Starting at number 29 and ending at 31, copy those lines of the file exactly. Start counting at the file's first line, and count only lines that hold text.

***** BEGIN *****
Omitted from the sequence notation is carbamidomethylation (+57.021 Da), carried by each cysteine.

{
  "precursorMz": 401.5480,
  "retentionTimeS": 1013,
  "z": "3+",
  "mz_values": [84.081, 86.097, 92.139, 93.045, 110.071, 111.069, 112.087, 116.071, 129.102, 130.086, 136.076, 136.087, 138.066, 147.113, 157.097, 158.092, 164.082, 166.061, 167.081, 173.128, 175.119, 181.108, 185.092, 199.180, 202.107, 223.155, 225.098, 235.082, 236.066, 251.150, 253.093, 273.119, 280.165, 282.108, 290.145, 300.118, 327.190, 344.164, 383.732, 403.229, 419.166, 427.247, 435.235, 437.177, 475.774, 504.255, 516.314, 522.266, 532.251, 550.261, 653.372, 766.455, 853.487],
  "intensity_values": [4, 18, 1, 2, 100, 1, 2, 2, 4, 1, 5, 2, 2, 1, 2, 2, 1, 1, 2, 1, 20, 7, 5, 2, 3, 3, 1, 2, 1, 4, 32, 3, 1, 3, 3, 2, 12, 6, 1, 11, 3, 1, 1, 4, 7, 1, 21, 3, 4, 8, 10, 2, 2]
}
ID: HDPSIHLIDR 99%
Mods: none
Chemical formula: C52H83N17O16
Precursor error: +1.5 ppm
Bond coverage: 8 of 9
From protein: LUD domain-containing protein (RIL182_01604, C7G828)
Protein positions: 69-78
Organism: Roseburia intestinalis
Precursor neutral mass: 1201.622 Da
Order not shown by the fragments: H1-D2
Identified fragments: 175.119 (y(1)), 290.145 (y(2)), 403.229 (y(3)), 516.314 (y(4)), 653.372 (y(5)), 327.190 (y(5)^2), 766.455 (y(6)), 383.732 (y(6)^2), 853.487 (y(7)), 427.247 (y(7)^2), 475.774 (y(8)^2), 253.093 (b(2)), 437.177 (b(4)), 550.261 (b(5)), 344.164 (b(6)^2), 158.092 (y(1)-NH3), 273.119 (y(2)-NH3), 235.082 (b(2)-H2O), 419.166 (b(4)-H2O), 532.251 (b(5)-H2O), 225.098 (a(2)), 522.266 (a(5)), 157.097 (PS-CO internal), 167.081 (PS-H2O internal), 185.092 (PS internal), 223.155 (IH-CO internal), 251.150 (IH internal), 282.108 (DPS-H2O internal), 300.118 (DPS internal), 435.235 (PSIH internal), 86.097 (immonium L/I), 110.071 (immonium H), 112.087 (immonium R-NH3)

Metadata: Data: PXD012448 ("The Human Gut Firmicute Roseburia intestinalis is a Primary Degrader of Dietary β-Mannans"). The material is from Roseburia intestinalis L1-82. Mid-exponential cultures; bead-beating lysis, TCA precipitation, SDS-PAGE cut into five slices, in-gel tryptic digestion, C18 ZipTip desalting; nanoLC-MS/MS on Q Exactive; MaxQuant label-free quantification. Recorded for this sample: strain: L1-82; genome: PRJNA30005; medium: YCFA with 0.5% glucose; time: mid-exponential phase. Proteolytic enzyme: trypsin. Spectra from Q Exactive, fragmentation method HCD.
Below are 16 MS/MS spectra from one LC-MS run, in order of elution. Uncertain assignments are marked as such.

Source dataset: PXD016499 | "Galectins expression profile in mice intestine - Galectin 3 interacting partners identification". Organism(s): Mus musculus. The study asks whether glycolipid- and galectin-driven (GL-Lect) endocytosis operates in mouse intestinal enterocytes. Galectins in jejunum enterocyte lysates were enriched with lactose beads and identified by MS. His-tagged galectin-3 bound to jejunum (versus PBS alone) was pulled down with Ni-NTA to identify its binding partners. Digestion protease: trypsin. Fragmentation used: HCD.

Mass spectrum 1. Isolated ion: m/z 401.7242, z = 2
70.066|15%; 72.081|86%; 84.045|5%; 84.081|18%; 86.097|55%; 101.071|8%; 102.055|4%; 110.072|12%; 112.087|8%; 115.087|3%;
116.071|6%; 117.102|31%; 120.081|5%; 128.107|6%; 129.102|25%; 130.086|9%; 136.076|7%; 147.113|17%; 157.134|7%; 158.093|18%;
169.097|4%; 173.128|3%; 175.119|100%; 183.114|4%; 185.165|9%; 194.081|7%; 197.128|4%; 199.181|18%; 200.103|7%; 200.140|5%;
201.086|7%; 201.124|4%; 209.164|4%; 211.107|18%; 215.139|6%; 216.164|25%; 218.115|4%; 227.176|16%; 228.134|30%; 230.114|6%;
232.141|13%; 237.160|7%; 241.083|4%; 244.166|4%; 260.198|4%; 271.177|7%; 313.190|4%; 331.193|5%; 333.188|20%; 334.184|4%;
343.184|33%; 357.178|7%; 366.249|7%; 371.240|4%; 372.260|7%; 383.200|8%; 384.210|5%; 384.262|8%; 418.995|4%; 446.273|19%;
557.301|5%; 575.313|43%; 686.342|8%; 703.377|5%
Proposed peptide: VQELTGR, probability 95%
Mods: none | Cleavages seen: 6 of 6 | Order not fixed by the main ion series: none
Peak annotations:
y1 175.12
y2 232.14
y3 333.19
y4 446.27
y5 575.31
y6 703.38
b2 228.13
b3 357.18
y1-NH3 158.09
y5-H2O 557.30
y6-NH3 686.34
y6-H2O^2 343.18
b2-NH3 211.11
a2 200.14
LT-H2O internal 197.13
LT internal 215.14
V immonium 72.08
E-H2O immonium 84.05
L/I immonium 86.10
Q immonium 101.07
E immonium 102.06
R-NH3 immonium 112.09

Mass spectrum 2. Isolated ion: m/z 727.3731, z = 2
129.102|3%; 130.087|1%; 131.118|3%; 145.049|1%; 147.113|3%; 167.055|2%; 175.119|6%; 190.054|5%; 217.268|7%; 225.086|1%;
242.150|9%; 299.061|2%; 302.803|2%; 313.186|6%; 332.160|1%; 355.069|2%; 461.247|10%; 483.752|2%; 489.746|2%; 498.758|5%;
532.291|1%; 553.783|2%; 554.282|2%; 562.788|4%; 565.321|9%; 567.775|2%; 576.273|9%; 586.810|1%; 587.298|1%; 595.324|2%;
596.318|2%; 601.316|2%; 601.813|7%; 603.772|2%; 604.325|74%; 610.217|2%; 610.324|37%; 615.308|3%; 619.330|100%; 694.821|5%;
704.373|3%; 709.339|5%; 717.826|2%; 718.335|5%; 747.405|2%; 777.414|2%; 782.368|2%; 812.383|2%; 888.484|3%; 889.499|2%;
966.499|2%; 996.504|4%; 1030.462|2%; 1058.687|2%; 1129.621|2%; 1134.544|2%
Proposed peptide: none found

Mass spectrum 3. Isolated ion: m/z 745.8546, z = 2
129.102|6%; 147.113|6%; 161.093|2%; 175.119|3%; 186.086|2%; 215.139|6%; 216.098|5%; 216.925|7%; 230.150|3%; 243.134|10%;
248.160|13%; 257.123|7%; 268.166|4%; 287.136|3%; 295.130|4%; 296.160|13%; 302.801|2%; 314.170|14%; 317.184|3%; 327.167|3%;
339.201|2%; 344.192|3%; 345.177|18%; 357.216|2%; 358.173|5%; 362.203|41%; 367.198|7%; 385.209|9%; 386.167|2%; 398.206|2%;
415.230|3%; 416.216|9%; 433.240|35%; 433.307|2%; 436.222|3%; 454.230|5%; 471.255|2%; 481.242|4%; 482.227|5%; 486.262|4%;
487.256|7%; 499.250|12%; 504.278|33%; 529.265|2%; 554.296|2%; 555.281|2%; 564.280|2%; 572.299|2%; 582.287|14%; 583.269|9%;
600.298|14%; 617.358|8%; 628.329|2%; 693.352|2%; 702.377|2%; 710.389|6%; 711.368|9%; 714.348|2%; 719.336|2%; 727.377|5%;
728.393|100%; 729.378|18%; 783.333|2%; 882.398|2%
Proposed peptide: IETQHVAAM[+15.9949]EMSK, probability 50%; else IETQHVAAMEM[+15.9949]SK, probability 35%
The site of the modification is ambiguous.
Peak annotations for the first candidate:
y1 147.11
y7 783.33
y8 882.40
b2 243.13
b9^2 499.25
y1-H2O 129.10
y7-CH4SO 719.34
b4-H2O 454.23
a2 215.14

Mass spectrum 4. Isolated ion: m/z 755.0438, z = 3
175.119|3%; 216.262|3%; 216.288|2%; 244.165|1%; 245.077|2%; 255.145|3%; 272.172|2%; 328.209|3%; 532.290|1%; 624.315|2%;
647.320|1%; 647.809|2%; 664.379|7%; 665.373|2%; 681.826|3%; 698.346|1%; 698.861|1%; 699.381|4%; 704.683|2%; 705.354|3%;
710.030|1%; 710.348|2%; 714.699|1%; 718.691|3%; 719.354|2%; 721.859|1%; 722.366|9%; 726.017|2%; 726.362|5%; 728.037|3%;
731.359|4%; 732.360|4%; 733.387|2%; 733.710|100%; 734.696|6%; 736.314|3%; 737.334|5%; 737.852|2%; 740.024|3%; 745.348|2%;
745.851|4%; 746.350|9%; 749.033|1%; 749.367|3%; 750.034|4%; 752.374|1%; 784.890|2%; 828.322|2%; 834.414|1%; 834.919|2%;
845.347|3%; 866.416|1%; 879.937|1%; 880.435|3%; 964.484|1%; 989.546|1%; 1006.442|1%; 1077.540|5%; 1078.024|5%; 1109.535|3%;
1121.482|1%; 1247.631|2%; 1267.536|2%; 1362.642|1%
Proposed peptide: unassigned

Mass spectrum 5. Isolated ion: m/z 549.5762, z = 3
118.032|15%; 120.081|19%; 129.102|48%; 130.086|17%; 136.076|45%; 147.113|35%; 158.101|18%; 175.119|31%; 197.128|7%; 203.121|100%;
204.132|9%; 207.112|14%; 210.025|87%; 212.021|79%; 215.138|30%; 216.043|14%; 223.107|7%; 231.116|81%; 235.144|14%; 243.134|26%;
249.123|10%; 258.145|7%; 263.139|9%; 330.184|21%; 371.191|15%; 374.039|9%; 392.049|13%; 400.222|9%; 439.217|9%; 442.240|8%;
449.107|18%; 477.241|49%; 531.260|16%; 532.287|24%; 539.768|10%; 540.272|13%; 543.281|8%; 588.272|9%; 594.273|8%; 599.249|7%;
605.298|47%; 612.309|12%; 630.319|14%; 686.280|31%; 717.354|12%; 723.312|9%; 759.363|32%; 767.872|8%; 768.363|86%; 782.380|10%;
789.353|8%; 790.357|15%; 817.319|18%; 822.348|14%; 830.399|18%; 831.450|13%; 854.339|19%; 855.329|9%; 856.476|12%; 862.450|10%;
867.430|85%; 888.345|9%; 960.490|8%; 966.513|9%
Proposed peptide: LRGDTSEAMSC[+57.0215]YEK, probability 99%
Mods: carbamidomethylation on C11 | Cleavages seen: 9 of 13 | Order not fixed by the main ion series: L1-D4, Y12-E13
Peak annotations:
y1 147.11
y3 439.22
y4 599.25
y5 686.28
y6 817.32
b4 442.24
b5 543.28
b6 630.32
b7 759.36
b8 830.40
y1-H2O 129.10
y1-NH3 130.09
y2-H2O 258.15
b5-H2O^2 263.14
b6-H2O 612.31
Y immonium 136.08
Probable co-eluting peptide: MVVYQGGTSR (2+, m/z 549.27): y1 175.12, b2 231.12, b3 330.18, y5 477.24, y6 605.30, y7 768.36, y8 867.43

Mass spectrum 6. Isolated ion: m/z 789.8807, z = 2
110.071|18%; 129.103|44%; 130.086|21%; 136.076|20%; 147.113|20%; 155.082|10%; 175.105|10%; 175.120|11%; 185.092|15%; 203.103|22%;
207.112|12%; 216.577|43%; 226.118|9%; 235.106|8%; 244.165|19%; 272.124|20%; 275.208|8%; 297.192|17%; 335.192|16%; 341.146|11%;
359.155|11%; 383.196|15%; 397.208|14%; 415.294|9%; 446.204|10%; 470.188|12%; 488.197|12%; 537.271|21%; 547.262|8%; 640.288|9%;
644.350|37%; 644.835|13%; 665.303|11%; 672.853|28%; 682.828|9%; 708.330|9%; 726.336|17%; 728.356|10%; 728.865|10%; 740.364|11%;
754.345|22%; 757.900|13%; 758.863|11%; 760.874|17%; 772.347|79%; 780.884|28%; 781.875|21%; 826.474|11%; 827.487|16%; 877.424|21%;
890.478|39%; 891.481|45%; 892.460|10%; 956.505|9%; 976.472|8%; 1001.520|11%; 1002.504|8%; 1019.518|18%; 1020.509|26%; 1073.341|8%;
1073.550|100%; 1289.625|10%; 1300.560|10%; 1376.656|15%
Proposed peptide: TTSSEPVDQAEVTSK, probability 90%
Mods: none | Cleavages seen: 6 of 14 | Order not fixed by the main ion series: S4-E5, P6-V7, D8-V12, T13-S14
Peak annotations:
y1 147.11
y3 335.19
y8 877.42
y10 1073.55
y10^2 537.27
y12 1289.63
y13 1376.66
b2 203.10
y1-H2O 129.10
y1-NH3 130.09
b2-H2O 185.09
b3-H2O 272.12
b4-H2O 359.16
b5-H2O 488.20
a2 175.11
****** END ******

343.184|33%; 357.178|7%; 366.249|7%; 371.240|4%; 372.260|7%; 383.200|8%; 384.210|5%; 384.262|8%; 418.995|4%; 446.273|19%;
557.301|5%; 575.313|43%; 686.342|8%; 703.377|5%
Proposed peptide: VQELTGR, probability 95%